Cambridge Natural Sciences nerd.
I am super into anything, meteorology, geology and medicine.
Posts made by Jelly
Top Ten Things To Do In A Flood
Large areas of the UK currently have weather warnings for flooding.. Flooding is a temporary overflow of water onto land that is normally dry.
1. Do not walk, swim, cycle or drive through flood waters
Turn around and go the other direction. It takes less than 15cm of moving water to sweep a vehicle away.
2. Turn off all gas, water and electricity
If you are at home or in the office and have time to do this.
3. Prepare a bag that includes medicines and insurance documents
If the flood is rising slowly put all these things in a bag and take them upstairs, if you have time you can also move other valuable keepsakes.
4. Move to higher ground or a higher floor
Do not climb into a closed attic or loft. You may become trapped by rising floodwater. Go on the roof only if necessary. Once there, signal for help by shouting, flashing a torch or phone light and screen or waving, not like this guy but I couldn't find someone waving a light...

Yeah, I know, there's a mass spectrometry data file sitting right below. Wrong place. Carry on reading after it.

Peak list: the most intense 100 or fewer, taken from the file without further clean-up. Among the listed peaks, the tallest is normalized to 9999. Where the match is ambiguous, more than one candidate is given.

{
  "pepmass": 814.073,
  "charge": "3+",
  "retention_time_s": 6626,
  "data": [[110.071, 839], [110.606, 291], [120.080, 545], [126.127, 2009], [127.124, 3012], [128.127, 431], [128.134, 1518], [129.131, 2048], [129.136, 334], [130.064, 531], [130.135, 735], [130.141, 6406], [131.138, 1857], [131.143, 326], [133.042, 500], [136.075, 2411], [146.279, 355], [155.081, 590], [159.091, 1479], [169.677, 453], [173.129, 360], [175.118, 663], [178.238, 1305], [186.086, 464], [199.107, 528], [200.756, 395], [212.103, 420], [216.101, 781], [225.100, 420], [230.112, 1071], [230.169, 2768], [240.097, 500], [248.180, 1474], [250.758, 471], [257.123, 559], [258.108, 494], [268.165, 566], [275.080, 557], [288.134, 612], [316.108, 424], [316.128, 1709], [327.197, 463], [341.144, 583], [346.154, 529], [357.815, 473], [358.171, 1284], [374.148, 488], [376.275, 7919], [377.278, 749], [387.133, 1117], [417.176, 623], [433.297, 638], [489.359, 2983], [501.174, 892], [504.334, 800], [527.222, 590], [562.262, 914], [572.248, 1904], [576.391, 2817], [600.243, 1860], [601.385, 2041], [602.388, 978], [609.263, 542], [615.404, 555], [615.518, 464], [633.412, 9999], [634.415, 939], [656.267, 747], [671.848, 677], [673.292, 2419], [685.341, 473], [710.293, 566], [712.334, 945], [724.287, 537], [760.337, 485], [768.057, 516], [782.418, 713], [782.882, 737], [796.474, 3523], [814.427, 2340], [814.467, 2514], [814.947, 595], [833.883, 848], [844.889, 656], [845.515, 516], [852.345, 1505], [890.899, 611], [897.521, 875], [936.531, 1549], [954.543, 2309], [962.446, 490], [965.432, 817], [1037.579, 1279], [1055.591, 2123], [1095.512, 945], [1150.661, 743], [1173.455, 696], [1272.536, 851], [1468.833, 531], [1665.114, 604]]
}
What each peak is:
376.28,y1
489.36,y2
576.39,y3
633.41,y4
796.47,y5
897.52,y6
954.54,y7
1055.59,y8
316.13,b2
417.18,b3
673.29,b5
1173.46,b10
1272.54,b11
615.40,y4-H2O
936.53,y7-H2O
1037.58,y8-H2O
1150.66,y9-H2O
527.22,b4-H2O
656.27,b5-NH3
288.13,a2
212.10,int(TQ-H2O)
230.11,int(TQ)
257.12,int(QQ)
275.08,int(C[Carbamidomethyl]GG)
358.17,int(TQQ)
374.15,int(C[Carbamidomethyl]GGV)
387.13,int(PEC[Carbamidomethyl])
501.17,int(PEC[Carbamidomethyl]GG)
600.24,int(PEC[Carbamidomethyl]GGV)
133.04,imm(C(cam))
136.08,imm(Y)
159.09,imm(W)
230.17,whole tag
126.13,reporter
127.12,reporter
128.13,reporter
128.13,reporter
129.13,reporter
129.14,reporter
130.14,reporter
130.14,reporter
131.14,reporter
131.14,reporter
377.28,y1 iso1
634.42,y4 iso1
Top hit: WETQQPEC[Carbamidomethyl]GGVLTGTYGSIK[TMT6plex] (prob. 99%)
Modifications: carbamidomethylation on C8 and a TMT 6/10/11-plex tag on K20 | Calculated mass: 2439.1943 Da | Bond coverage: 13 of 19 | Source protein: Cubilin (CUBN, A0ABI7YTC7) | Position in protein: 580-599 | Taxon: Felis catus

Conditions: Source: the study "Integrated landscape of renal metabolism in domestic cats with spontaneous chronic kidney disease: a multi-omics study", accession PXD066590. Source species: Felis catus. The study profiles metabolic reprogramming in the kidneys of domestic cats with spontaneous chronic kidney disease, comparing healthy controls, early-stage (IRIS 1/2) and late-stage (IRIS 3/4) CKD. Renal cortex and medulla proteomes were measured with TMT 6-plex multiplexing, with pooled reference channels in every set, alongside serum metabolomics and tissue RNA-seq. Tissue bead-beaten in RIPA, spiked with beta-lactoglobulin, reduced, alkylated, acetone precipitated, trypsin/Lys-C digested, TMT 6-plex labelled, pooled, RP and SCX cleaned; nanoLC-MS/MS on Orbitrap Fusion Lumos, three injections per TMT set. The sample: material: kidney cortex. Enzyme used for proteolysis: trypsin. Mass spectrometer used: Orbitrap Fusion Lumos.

5. If told to evacuate, do so immediately
Bring any medications and pets but do not go back in for things like photo albums or other keepsakes.
6. Never drive or walk around barricades
These are there for your own safety and even though it may look dry the land underneath may be very unstable.
7. Stay off of bridges over fast-moving water
This is because the ground becomes unstable around bridges and causes movement like what happened at Grinton, Yorkshire, where this bridge collapsed after parts of the region had up to 82.2mm of rain in 24 hours on Tuesday.